Two Wall Street Journal articles caught my eye this morning: The Future of China’s Economy: Yuppies and Women Fuel China’s Fitness Craze. Both discuss the spending power of the Chinese middle class.
In the first article, author Laurie Burkitt wrote that China’s economy will be relying heavily on “yuppies” – young urban professionals:
According to a new study from the consultancy the Boston Consulting Group and Alibaba’s Aliresearch, richer, younger and tech-savvier Chinese will be the main drivers of growth in the country’s consumer economy going forward. Affluent consumers, shoppers under the age of 35 and Internet surfers will push China’s consumer market up to $6.5 trillion in sales by 2020.
This projection is based on GDP growth at only 5.5% (compared to nearly 7% currently). I am not surprised. For years, I have been saying that the rise of the Chinese middle class is the biggest story of our time. Continue reading
The New York Times has a fascinating article about the birth of the China-led Asia Infrastructure Investment Bank (AIIB), and how Washington’s lack of leadership and bad judgment resulted in its humiliating defeat.
Apparently, China first lobbied the U. S. to join the AIIB in 2014 when the bank was still a concept. But a skeptical Washington worried “that China will use the bank to set the global economic agenda on its own terms.”
The Treasury secretary, Jacob J. Lew, the person who would normally be in charge of a matter like this, did not even call for a meeting to discuss whether the United States should consider joining or not. In addition, the administration sought to discourage its allies from joining, and advised G-7 countries that “the United States wanted a united front.”
However, America’s most steadfast ally, the United Kingdom, ignored the American request. The British government only gave Washington 24 hours’ notice after deciding to join the bank this March. Other US allies rushed in. This was an embarrassing diplomatic defeat for the United States. Continue reading
The U.S.-China relationship will be in focus as China’s president Xi Jinping comes to the United States for his first state visit this week. The relationship has shown some worrisome signs in recent years – with tensions over the South China Sea, cyber attacks, and other old and new issues.
At his 2013 meeting with President Obama in California, President Xi Jinping called for a “new kind of major-power relationship,” meaning that the rising power and the established power can cooperate to create a new international order rather than engaging in a dangerous rivalry.
This is a promising concept and the right path for the U.S.-China relationship. However, the two countries’ significant differences in ideologies and worldviews prevent them from seeing eye-to-eye.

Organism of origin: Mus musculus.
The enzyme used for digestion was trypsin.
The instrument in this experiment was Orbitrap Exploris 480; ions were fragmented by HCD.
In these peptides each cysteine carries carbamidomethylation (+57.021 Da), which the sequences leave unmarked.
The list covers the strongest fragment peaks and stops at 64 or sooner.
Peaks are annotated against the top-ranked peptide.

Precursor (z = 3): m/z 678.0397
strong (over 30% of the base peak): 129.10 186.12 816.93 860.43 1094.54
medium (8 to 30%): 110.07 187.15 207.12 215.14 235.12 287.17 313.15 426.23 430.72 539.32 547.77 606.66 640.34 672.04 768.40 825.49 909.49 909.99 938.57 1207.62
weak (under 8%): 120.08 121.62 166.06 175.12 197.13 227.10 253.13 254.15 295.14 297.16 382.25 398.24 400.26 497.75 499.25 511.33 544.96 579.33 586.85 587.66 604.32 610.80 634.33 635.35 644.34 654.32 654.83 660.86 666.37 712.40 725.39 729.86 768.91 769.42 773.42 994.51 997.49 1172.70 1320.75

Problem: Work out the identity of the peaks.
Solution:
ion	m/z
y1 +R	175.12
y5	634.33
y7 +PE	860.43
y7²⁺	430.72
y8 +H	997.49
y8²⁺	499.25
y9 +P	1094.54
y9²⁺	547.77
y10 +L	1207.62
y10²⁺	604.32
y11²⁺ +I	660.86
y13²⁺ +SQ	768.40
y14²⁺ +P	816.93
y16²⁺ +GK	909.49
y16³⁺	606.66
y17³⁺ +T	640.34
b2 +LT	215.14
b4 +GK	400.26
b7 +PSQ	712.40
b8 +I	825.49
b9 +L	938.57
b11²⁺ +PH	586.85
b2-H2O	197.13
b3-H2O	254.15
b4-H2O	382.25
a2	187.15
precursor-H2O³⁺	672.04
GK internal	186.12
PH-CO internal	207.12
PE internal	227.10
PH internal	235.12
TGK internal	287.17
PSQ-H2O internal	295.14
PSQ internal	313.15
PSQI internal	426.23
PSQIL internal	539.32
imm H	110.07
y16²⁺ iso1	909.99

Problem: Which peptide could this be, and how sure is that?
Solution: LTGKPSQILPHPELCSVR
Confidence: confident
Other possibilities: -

To understand these differences, Continue reading
A recent NYTimes article “Can the U.S. and China Get Along?” by Orville Schell, a longtime China observer and director of the Center of U.S.-China Relations at Asia Society, is an interesting read.
The author lists a range of old and new challenges in dealing with China, from Taiwan, to human rights, to disputes in the South China Sea, to cyberattacks, and more. At the center of these problems is China’s new leader Xi Jinping’s increasing assertiveness. He has called for a “China Dream” to restore China’s pre-eminence in the world with a focus on prosperity, national unity, and greater global influence.
That is a departure from what America had hoped for: with economic reforms and social exchanges, China will eventually become a country of “greater openness and constitutionalism.” In another words, it will become more like America. Now, America finds it’s hard to deal with a country that has a very different political system, history, and values.
What are the solutions moving forward? Letting the US-China relationship fall into an abyss like the US-Russia relationship is not an option. Schell proposes a number of hard choices that America must make Continue reading
My latest article on Forbes Why Amazon Should Fear Alibaba has generated some debate. The premise of the article is that Alibaba is more focused on helping small businesses because its success depends critically on its sellers’ successes. Amazon is less so because it is a giant retailer itself, and small businesses account for only 40 % of its sales (versus 100 % on Alibaba’s Tmall). The article points out some practices by Amazon that hurt small businesses.